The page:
This article is the second half of a two-part series examining the current and potential impact of the COVID-19 pandemic on the food and beverage industry. 

Earlier this year, in the first article of this series, I focused on the food trends taking shape as we began to accept the fact that COVID was going to be a major factor in 2021.  One of the changes that quickly rose to the top when socializing activities were severely restricted was the spike in at-home meals and the corresponding movement toward healthier eating with a unique focus on preparing meals using immunity-boosting ingredients.  

But the influence of the pandemic did not only disrupt behavior regarding obstacles facing retail grocers and the debilitating effect of ‘shelter in place’ on restaurants. In fact, the reality of more meals at home forced rapid adjustments not only to the food industry but also to the beverage world. Those businesses in the beverage sector, like their colleagues in the food sector, had to ‘pivot’ quickly by creating new opportunities, forming new distribution channels, and creating new products- including expanding options from traditional wine and beer offerings to ‘all in one’ pre-made popular cocktails like bottled Mai-tais, Cosmos and Margaritas!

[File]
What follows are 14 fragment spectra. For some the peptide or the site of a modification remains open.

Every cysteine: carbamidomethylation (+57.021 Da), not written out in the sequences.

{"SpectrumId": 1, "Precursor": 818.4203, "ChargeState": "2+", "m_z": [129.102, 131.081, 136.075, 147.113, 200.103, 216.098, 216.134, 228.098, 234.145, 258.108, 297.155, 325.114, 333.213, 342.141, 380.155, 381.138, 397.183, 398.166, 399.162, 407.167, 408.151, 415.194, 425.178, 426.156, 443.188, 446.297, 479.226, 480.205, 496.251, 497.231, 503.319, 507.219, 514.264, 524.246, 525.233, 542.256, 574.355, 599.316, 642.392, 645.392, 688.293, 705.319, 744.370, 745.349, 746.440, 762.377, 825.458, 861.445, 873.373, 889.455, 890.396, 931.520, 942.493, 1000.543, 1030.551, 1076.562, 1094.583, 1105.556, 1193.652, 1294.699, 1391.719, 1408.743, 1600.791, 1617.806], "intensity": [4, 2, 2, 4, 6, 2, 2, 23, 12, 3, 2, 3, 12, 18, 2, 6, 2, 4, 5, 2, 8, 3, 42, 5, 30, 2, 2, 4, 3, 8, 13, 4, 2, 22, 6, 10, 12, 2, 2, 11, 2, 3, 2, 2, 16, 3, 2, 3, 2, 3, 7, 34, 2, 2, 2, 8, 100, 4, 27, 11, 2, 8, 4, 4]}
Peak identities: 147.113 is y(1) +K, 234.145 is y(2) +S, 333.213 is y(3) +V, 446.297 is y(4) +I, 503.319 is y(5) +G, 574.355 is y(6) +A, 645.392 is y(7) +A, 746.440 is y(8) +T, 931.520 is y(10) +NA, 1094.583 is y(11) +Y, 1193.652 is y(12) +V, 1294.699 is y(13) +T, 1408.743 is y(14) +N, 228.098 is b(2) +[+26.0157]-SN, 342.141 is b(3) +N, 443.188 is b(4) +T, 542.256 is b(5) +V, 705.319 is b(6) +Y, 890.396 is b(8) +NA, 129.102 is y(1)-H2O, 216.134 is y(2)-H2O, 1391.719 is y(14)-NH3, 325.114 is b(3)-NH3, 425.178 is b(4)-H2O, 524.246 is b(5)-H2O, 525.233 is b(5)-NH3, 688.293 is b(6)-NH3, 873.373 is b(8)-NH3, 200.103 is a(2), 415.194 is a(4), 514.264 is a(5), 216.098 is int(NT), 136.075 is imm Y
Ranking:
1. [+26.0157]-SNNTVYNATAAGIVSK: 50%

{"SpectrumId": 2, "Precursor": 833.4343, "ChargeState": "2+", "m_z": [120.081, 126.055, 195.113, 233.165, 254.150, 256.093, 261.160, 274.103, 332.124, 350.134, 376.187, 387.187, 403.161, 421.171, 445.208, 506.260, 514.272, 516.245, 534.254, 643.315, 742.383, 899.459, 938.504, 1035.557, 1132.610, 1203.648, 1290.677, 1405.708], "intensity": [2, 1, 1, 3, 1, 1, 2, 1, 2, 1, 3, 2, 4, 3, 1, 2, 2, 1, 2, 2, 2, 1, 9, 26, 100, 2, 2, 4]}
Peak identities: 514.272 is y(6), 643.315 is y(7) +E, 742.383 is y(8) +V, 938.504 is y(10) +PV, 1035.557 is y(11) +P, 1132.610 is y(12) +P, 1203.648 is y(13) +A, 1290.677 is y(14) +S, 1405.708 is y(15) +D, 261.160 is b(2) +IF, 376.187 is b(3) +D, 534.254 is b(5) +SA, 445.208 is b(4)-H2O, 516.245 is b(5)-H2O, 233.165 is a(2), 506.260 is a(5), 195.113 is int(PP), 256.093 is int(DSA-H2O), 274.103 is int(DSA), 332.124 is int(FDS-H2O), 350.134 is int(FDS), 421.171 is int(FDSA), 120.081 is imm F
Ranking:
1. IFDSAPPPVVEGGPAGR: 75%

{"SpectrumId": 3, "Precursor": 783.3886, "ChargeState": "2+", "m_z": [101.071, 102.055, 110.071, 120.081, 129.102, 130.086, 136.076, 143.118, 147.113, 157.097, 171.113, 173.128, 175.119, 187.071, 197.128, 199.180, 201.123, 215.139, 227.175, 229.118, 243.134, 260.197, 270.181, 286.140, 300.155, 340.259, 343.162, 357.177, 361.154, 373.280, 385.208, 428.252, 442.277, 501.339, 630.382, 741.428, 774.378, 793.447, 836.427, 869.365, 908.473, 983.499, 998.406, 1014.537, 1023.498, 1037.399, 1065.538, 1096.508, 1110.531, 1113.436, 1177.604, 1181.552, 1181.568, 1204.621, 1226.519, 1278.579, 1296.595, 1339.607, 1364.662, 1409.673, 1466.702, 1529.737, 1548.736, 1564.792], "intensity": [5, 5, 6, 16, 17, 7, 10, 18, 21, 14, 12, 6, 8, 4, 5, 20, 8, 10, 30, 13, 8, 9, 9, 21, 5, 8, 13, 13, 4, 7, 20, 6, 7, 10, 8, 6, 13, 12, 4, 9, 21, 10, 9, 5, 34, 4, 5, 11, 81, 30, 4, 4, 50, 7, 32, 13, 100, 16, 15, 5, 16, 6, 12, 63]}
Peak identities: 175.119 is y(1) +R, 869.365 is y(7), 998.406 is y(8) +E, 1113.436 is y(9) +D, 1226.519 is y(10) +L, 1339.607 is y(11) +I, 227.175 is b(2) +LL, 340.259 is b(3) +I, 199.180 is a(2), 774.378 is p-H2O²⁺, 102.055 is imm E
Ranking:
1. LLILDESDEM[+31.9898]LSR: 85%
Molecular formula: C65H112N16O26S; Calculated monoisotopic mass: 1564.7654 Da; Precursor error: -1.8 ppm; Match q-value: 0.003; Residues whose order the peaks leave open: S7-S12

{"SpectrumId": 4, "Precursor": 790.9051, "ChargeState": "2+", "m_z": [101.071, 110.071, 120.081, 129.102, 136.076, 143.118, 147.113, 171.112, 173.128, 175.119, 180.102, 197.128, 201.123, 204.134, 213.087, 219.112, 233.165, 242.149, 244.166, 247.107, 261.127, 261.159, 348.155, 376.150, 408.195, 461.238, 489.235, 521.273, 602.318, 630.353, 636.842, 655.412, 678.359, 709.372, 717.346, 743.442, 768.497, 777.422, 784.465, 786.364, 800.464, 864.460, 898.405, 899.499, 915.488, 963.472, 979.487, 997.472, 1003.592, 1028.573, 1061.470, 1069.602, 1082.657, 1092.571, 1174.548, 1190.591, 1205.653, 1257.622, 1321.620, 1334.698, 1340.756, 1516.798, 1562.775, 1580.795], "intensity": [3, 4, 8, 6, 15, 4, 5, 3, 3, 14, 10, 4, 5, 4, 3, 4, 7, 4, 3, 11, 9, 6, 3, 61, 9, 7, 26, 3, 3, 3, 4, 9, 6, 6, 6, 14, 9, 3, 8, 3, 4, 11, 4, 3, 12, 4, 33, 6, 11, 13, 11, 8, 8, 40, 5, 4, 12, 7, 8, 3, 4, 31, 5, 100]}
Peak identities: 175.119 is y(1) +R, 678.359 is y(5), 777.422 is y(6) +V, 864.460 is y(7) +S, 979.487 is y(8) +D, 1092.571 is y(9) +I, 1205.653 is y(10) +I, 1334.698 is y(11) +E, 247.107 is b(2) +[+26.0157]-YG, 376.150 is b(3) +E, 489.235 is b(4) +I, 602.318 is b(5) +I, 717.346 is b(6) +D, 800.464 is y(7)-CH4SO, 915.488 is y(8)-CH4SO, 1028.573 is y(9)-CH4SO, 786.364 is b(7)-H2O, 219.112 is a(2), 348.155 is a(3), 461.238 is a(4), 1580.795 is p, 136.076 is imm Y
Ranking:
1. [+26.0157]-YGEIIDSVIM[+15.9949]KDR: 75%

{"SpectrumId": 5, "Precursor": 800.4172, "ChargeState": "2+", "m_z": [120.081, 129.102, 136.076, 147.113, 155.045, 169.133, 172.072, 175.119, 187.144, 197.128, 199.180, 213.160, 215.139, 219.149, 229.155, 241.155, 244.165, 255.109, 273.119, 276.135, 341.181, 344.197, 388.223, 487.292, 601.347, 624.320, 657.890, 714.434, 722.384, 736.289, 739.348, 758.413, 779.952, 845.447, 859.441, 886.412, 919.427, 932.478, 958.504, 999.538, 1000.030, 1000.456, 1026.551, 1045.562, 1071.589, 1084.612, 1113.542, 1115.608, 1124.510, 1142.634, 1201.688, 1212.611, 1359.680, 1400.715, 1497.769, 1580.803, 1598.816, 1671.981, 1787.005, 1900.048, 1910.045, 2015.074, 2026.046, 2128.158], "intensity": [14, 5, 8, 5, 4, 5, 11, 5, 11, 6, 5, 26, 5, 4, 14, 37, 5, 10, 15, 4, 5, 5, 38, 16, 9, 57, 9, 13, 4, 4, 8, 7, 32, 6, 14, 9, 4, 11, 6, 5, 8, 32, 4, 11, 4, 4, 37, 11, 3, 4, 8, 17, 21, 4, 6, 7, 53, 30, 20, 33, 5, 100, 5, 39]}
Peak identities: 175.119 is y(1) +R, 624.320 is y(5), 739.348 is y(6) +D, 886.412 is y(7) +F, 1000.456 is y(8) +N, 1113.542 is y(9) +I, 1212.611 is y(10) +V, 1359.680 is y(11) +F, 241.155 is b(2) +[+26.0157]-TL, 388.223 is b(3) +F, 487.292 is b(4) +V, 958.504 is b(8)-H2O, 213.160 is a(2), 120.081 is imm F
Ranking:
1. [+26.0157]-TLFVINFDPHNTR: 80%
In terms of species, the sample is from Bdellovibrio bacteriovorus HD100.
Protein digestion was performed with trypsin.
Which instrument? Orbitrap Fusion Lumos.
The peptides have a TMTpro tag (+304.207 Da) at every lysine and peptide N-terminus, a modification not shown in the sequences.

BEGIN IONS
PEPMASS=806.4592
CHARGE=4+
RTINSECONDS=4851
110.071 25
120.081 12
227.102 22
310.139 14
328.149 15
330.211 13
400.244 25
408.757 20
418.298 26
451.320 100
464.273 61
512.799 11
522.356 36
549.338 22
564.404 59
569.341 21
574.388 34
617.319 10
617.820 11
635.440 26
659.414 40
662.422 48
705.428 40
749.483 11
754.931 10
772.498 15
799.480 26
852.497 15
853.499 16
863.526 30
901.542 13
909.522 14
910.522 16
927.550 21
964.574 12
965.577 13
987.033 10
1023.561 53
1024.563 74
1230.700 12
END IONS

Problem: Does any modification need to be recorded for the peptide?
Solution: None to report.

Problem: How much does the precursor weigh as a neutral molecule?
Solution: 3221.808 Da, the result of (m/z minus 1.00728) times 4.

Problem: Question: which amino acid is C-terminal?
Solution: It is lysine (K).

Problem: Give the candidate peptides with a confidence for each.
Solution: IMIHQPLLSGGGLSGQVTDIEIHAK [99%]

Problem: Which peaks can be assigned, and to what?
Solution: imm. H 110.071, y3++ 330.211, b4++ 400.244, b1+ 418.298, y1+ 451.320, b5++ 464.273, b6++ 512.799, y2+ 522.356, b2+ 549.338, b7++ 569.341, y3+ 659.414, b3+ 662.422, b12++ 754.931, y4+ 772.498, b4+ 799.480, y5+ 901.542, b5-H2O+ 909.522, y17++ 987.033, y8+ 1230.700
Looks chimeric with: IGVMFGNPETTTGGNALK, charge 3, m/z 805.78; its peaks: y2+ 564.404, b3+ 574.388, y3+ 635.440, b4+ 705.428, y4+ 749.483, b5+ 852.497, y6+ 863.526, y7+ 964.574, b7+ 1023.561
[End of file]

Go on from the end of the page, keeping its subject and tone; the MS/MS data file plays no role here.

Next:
A roller coaster ride for restaurants 

Restaurants were hit hard during the initial 2020 shut down across the country, many closing temporarily and others shutting for good. But during the spring and summer months, there was a return to a more normal status as customers took advantage of the good weather to enjoy outside dining in retail food establishments. But as winter and its cold weather approaches for most of the country, restaurants are expected to struggle once again as the number of positive COVID diagnoses begins to steadily increase.

And although the exodus from restaurants may slow down, the trend could continue. Nearly three fourths of the people whose responses were included in an article entitled, “Moving Forward: How Food and Beverage Companies Can Adapt” said they intend to continue cooking more at home even after the pandemic ends. 

The data behind the covid-driven transformation 

In 2019 the National Restaurant Association eagerly predicted a 3.6% rise in industry sales. But as the pandemic continued to explode around the world, the reality of the situation became clear. The influence of COVID-19 reversed that expectation as consumer spending in restaurants went into a steep decline. By August 2020, spending in restaurants was down 34% on average!